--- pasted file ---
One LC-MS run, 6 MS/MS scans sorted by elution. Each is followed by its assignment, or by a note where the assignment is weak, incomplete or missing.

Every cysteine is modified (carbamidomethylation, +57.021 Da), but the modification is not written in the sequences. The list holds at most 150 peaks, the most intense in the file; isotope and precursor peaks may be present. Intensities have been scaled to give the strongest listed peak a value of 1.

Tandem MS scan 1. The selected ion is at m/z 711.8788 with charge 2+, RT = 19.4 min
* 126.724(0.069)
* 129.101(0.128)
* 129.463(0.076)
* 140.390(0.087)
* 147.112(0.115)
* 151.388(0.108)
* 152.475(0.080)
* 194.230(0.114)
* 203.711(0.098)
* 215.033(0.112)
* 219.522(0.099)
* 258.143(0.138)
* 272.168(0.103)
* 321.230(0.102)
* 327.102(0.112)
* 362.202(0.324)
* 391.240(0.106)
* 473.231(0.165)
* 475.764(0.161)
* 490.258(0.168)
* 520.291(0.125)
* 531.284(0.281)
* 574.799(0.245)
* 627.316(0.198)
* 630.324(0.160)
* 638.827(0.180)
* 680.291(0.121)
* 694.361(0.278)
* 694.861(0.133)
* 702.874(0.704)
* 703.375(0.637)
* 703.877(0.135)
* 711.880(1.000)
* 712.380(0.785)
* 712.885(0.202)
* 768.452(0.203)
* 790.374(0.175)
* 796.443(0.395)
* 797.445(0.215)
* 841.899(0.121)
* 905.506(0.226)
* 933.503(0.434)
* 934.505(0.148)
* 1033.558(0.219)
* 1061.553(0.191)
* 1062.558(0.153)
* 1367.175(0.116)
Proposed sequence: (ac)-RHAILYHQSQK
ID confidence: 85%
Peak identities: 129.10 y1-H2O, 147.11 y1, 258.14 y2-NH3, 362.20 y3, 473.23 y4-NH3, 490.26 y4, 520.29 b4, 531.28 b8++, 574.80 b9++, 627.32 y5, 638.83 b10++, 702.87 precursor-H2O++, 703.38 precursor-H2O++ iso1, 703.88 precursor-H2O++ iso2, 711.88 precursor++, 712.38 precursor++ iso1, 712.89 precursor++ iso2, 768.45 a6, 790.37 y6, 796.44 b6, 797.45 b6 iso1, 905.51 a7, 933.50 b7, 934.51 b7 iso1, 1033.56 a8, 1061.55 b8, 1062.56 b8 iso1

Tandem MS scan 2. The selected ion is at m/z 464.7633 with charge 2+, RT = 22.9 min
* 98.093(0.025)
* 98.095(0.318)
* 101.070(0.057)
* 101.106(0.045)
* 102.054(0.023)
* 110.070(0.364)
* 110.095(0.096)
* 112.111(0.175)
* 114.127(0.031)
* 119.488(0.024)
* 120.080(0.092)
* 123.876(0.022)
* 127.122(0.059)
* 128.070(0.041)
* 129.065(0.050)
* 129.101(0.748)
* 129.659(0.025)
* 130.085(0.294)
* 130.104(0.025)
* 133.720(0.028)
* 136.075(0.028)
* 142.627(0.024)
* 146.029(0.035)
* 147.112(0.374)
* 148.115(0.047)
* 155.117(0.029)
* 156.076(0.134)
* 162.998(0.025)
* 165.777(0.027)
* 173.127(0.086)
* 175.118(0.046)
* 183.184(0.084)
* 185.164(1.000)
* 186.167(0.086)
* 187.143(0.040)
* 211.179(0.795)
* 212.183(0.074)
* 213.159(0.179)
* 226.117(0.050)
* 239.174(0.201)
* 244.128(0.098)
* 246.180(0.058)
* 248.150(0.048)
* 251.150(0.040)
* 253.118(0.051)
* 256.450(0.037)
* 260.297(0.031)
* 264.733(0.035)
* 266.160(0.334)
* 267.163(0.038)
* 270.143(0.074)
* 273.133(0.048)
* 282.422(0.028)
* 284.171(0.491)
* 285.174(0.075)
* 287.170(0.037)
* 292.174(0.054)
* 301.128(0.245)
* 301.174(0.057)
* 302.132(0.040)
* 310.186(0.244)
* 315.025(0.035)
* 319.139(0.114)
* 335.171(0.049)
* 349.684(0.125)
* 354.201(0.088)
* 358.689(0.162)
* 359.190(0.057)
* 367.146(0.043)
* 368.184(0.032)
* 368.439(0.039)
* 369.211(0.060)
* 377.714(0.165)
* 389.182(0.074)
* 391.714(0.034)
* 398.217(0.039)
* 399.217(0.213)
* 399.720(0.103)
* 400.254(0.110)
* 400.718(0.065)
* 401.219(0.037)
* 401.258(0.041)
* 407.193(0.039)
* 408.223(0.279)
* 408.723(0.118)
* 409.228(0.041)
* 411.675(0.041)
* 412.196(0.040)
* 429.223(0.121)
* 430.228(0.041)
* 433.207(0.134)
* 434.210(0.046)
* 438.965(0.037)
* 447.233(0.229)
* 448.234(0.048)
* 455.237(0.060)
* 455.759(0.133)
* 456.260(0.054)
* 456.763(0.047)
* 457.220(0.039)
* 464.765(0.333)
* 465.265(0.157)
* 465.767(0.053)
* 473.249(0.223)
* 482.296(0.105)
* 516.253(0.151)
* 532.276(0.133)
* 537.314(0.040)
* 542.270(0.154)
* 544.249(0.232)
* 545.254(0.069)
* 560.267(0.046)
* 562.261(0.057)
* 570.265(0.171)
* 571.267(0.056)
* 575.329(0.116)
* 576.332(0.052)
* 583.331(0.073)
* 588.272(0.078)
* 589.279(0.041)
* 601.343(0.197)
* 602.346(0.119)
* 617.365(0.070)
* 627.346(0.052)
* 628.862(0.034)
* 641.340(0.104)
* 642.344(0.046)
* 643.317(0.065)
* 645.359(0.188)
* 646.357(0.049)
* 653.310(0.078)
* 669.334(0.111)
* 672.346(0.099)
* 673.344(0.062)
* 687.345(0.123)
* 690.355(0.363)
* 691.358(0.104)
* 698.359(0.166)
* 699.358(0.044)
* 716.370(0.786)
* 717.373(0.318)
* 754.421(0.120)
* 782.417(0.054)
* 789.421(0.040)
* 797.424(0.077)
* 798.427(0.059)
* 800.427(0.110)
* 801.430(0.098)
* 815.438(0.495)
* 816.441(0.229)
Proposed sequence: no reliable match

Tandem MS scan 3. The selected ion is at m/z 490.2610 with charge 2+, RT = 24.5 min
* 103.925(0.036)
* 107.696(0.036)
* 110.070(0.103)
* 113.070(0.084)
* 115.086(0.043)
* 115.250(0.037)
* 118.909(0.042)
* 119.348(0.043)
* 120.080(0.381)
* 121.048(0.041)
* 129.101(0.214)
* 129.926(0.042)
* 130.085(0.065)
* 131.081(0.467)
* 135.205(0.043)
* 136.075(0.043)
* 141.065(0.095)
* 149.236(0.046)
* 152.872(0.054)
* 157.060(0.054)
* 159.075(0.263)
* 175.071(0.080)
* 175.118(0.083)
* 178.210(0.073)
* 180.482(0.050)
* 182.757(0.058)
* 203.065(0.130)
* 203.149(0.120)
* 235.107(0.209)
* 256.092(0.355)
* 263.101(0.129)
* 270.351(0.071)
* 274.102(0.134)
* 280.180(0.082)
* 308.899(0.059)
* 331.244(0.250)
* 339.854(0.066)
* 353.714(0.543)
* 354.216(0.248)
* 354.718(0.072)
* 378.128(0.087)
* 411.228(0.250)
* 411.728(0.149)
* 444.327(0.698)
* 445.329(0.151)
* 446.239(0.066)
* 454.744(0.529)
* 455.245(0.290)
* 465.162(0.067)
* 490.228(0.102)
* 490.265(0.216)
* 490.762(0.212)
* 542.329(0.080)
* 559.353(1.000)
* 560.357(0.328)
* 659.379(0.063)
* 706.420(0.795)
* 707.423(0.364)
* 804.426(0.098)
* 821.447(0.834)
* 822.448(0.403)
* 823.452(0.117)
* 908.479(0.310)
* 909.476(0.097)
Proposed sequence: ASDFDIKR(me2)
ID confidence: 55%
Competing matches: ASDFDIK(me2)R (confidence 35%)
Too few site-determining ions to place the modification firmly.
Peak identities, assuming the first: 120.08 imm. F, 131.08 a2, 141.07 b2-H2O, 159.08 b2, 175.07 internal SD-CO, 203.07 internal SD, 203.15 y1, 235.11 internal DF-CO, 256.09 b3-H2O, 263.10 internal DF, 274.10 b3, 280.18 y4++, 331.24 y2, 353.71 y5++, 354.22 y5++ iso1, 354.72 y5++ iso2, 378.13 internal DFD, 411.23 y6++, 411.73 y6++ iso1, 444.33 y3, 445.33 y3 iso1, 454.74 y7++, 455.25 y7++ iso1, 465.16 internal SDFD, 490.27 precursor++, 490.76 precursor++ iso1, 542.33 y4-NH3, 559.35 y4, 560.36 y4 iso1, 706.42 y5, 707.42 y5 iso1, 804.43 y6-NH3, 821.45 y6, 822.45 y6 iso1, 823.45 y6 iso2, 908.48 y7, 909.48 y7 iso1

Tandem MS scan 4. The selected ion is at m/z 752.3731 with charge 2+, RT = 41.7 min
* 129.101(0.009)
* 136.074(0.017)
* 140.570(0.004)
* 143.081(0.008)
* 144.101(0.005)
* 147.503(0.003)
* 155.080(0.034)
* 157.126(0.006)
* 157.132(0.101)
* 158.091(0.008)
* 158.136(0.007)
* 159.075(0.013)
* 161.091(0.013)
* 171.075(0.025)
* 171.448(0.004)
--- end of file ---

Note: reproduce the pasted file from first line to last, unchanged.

One LC-MS run, 6 MS/MS scans sorted by elution. Each is followed by its assignment, or by a note where the assignment is weak, incomplete or missing.

Every cysteine is modified (carbamidomethylation, +57.021 Da), but the modification is not written in the sequences. The list holds at most 150 peaks, the most intense in the file; isotope and precursor peaks may be present. Intensities have been scaled to give the strongest listed peak a value of 1.

Tandem MS scan 1. The selected ion is at m/z 711.8788 with charge 2+, RT = 19.4 min
* 126.724(0.069)
* 129.101(0.128)
* 129.463(0.076)
* 140.390(0.087)
* 147.112(0.115)
* 151.388(0.108)
* 152.475(0.080)
* 194.230(0.114)
* 203.711(0.098)
* 215.033(0.112)
* 219.522(0.099)
* 258.143(0.138)
* 272.168(0.103)
* 321.230(0.102)
* 327.102(0.112)
* 362.202(0.324)
* 391.240(0.106)
* 473.231(0.165)
* 475.764(0.161)
* 490.258(0.168)
* 520.291(0.125)
* 531.284(0.281)
* 574.799(0.245)
* 627.316(0.198)
* 630.324(0.160)
* 638.827(0.180)
* 680.291(0.121)
* 694.361(0.278)
* 694.861(0.133)
* 702.874(0.704)
* 703.375(0.637)
* 703.877(0.135)
* 711.880(1.000)
* 712.380(0.785)
* 712.885(0.202)
* 768.452(0.203)
* 790.374(0.175)
* 796.443(0.395)
* 797.445(0.215)
* 841.899(0.121)
* 905.506(0.226)
* 933.503(0.434)
* 934.505(0.148)
* 1033.558(0.219)
* 1061.553(0.191)
* 1062.558(0.153)
* 1367.175(0.116)
Proposed sequence: (ac)-RHAILYHQSQK
ID confidence: 85%
Peak identities: 129.10 y1-H2O, 147.11 y1, 258.14 y2-NH3, 362.20 y3, 473.23 y4-NH3, 490.26 y4, 520.29 b4, 531.28 b8++, 574.80 b9++, 627.32 y5, 638.83 b10++, 702.87 precursor-H2O++, 703.38 precursor-H2O++ iso1, 703.88 precursor-H2O++ iso2, 711.88 precursor++, 712.38 precursor++ iso1, 712.89 precursor++ iso2, 768.45 a6, 790.37 y6, 796.44 b6, 797.45 b6 iso1, 905.51 a7, 933.50 b7, 934.51 b7 iso1, 1033.56 a8, 1061.55 b8, 1062.56 b8 iso1

Tandem MS scan 2. The selected ion is at m/z 464.7633 with charge 2+, RT = 22.9 min
* 98.093(0.025)
* 98.095(0.318)
* 101.070(0.057)
* 101.106(0.045)
* 102.054(0.023)
* 110.070(0.364)
* 110.095(0.096)
* 112.111(0.175)
* 114.127(0.031)
* 119.488(0.024)
* 120.080(0.092)
* 123.876(0.022)
* 127.122(0.059)
* 128.070(0.041)
* 129.065(0.050)
* 129.101(0.748)
* 129.659(0.025)
* 130.085(0.294)
* 130.104(0.025)
* 133.720(0.028)
* 136.075(0.028)
* 142.627(0.024)
* 146.029(0.035)
* 147.112(0.374)
* 148.115(0.047)
* 155.117(0.029)
* 156.076(0.134)
* 162.998(0.025)
* 165.777(0.027)
* 173.127(0.086)
* 175.118(0.046)
* 183.184(0.084)
* 185.164(1.000)
* 186.167(0.086)
* 187.143(0.040)
* 211.179(0.795)
* 212.183(0.074)
* 213.159(0.179)
* 226.117(0.050)
* 239.174(0.201)
* 244.128(0.098)
* 246.180(0.058)
* 248.150(0.048)
* 251.150(0.040)
* 253.118(0.051)
* 256.450(0.037)
* 260.297(0.031)
* 264.733(0.035)
* 266.160(0.334)
* 267.163(0.038)
* 270.143(0.074)
* 273.133(0.048)
* 282.422(0.028)
* 284.171(0.491)
* 285.174(0.075)
* 287.170(0.037)
* 292.174(0.054)
* 301.128(0.245)
* 301.174(0.057)
* 302.132(0.040)
* 310.186(0.244)
* 315.025(0.035)
* 319.139(0.114)
* 335.171(0.049)
* 349.684(0.125)
* 354.201(0.088)
* 358.689(0.162)
* 359.190(0.057)
* 367.146(0.043)
* 368.184(0.032)
* 368.439(0.039)
* 369.211(0.060)
* 377.714(0.165)
* 389.182(0.074)
* 391.714(0.034)
* 398.217(0.039)
* 399.217(0.213)
* 399.720(0.103)
* 400.254(0.110)
* 400.718(0.065)
* 401.219(0.037)
* 401.258(0.041)
* 407.193(0.039)
* 408.223(0.279)
* 408.723(0.118)
* 409.228(0.041)
* 411.675(0.041)
* 412.196(0.040)
* 429.223(0.121)
* 430.228(0.041)
* 433.207(0.134)
* 434.210(0.046)
* 438.965(0.037)
* 447.233(0.229)
* 448.234(0.048)
* 455.237(0.060)
* 455.759(0.133)
* 456.260(0.054)
* 456.763(0.047)
* 457.220(0.039)
* 464.765(0.333)
* 465.265(0.157)
* 465.767(0.053)
* 473.249(0.223)
* 482.296(0.105)
* 516.253(0.151)
* 532.276(0.133)
* 537.314(0.040)
* 542.270(0.154)
* 544.249(0.232)
* 545.254(0.069)
* 560.267(0.046)
* 562.261(0.057)
* 570.265(0.171)
* 571.267(0.056)
* 575.329(0.116)
* 576.332(0.052)
* 583.331(0.073)
* 588.272(0.078)
* 589.279(0.041)
* 601.343(0.197)
* 602.346(0.119)
* 617.365(0.070)
* 627.346(0.052)
* 628.862(0.034)
* 641.340(0.104)
* 642.344(0.046)
* 643.317(0.065)
* 645.359(0.188)
* 646.357(0.049)
* 653.310(0.078)
* 669.334(0.111)
* 672.346(0.099)
* 673.344(0.062)
* 687.345(0.123)
* 690.355(0.363)
* 691.358(0.104)
* 698.359(0.166)
* 699.358(0.044)
* 716.370(0.786)
* 717.373(0.318)
* 754.421(0.120)
* 782.417(0.054)
* 789.421(0.040)
* 797.424(0.077)
* 798.427(0.059)
* 800.427(0.110)
* 801.430(0.098)
* 815.438(0.495)
* 816.441(0.229)
Proposed sequence: no reliable match

Tandem MS scan 3. The selected ion is at m/z 490.2610 with charge 2+, RT = 24.5 min
* 103.925(0.036)
* 107.696(0.036)
* 110.070(0.103)
* 113.070(0.084)
* 115.086(0.043)
* 115.250(0.037)
* 118.909(0.042)
* 119.348(0.043)
* 120.080(0.381)
* 121.048(0.041)
* 129.101(0.214)
* 129.926(0.042)
* 130.085(0.065)
* 131.081(0.467)
* 135.205(0.043)
* 136.075(0.043)
* 141.065(0.095)
* 149.236(0.046)
* 152.872(0.054)
* 157.060(0.054)
* 159.075(0.263)
* 175.071(0.080)
* 175.118(0.083)
* 178.210(0.073)
* 180.482(0.050)
* 182.757(0.058)
* 203.065(0.130)
* 203.149(0.120)
* 235.107(0.209)
* 256.092(0.355)
* 263.101(0.129)
* 270.351(0.071)
* 274.102(0.134)
* 280.180(0.082)
* 308.899(0.059)
* 331.244(0.250)
* 339.854(0.066)
* 353.714(0.543)
* 354.216(0.248)
* 354.718(0.072)
* 378.128(0.087)
* 411.228(0.250)
* 411.728(0.149)
* 444.327(0.698)
* 445.329(0.151)
* 446.239(0.066)
* 454.744(0.529)
* 455.245(0.290)
* 465.162(0.067)
* 490.228(0.102)
* 490.265(0.216)
* 490.762(0.212)
* 542.329(0.080)
* 559.353(1.000)
* 560.357(0.328)
* 659.379(0.063)
* 706.420(0.795)
* 707.423(0.364)
* 804.426(0.098)
* 821.447(0.834)
* 822.448(0.403)
* 823.452(0.117)
* 908.479(0.310)
* 909.476(0.097)
Proposed sequence: ASDFDIKR(me2)
ID confidence: 55%
Competing matches: ASDFDIK(me2)R (confidence 35%)
Too few site-determining ions to place the modification firmly.
Peak identities, assuming the first: 120.08 imm. F, 131.08 a2, 141.07 b2-H2O, 159.08 b2, 175.07 internal SD-CO, 203.07 internal SD, 203.15 y1, 235.11 internal DF-CO, 256.09 b3-H2O, 263.10 internal DF, 274.10 b3, 280.18 y4++, 331.24 y2, 353.71 y5++, 354.22 y5++ iso1, 354.72 y5++ iso2, 378.13 internal DFD, 411.23 y6++, 411.73 y6++ iso1, 444.33 y3, 445.33 y3 iso1, 454.74 y7++, 455.25 y7++ iso1, 465.16 internal SDFD, 490.27 precursor++, 490.76 precursor++ iso1, 542.33 y4-NH3, 559.35 y4, 560.36 y4 iso1, 706.42 y5, 707.42 y5 iso1, 804.43 y6-NH3, 821.45 y6, 822.45 y6 iso1, 823.45 y6 iso2, 908.48 y7, 909.48 y7 iso1

Tandem MS scan 4. The selected ion is at m/z 752.3731 with charge 2+, RT = 41.7 min
* 129.101(0.009)
* 136.074(0.017)
* 140.570(0.004)
* 143.081(0.008)
* 144.101(0.005)
* 147.503(0.003)
* 155.080(0.034)
* 157.126(0.006)
* 157.132(0.101)
* 158.091(0.008)
* 158.136(0.007)
* 159.075(0.013)
* 161.091(0.013)
* 171.075(0.025)
* 171.448(0.004)